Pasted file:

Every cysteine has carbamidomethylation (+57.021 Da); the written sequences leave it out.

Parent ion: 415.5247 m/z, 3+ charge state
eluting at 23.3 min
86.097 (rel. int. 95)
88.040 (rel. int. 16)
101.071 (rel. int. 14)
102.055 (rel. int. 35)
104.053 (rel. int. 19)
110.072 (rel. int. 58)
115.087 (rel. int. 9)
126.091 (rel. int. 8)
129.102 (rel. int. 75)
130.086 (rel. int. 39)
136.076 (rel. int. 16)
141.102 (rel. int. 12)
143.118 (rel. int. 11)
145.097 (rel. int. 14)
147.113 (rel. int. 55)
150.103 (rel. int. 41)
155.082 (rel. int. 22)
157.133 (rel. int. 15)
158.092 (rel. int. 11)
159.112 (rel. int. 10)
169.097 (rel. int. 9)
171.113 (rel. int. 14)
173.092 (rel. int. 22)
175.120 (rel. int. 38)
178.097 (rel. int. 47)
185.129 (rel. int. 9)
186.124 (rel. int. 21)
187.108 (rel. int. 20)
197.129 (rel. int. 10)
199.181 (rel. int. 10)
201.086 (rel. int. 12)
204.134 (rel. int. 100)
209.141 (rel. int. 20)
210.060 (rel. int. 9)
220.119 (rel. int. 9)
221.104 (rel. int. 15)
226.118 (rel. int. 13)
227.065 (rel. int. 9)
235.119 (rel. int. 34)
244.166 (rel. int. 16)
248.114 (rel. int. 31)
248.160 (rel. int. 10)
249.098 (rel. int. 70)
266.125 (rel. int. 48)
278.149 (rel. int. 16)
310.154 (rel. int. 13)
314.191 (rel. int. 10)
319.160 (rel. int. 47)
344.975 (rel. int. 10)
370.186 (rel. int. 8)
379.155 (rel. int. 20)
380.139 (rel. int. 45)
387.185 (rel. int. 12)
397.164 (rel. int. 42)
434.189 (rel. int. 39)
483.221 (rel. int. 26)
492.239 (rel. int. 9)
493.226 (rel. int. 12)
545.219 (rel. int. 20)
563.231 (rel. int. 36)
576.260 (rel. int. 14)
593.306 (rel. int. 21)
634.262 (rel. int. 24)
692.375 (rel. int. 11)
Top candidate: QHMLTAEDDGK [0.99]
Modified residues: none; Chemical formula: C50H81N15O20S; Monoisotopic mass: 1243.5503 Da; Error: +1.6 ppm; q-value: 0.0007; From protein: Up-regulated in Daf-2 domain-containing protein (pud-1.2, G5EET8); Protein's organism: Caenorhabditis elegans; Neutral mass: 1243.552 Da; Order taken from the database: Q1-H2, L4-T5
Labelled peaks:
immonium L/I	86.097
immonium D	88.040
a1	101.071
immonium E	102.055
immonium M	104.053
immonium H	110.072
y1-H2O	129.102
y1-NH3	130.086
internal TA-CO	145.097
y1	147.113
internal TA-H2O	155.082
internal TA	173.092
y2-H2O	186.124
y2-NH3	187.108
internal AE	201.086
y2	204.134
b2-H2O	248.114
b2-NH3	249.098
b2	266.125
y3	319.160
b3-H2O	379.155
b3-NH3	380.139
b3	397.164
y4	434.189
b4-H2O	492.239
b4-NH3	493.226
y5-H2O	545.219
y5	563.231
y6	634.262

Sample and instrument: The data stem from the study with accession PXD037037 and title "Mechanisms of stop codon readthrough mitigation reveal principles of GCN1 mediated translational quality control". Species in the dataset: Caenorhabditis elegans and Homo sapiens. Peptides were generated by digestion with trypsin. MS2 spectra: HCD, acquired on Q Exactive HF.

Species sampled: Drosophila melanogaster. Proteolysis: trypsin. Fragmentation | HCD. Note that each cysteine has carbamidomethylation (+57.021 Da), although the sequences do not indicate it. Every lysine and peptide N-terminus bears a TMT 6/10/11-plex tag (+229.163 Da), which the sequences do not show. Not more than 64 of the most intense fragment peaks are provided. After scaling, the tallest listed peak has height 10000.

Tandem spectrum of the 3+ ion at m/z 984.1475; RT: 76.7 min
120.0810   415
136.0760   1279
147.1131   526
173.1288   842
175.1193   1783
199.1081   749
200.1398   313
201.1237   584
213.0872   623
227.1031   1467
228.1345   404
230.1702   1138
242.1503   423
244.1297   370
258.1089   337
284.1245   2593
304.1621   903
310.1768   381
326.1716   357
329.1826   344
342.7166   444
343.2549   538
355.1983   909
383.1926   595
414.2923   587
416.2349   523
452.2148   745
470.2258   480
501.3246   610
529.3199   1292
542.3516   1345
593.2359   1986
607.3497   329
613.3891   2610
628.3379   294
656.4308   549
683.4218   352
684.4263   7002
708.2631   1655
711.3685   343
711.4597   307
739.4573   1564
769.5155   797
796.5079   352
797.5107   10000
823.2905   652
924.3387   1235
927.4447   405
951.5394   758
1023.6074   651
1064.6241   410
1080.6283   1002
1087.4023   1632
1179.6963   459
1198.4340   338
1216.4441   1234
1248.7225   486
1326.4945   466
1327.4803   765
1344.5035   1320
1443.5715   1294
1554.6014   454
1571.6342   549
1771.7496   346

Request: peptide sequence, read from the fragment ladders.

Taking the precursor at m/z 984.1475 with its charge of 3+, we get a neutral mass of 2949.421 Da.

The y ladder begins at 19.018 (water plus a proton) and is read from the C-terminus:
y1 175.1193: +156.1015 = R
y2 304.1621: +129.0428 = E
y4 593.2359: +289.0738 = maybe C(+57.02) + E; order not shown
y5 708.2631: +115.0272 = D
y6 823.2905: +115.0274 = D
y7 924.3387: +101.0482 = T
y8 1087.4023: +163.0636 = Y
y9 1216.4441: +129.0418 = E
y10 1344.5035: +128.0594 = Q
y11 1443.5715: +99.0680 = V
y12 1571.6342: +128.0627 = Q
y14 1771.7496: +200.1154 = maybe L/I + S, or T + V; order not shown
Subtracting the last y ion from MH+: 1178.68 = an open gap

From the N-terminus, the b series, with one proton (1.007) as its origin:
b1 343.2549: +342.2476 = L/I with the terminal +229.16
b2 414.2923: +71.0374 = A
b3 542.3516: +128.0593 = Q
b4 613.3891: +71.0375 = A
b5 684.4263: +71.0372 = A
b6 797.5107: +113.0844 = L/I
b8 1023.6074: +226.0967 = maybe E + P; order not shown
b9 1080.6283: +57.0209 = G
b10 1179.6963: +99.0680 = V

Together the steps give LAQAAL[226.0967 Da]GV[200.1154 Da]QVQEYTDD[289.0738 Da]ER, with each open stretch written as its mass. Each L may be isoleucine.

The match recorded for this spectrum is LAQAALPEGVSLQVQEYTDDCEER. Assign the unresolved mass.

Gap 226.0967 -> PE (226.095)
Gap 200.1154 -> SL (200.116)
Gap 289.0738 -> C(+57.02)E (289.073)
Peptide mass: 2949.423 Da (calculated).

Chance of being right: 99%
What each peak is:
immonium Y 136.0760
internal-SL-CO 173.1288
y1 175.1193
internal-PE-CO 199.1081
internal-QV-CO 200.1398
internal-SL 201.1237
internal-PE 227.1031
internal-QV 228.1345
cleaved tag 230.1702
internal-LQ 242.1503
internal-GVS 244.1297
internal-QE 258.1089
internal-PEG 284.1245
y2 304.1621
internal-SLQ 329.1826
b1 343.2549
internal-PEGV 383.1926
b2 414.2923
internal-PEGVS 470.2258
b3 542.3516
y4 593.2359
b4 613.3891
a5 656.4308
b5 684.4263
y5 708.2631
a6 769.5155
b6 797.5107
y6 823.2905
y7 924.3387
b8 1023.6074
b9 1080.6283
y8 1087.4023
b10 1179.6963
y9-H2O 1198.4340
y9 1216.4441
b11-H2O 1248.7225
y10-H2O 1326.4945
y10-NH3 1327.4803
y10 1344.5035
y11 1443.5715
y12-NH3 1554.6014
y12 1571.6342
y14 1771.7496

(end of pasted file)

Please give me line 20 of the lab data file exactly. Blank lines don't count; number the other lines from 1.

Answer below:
155.082 (rel. int. 22)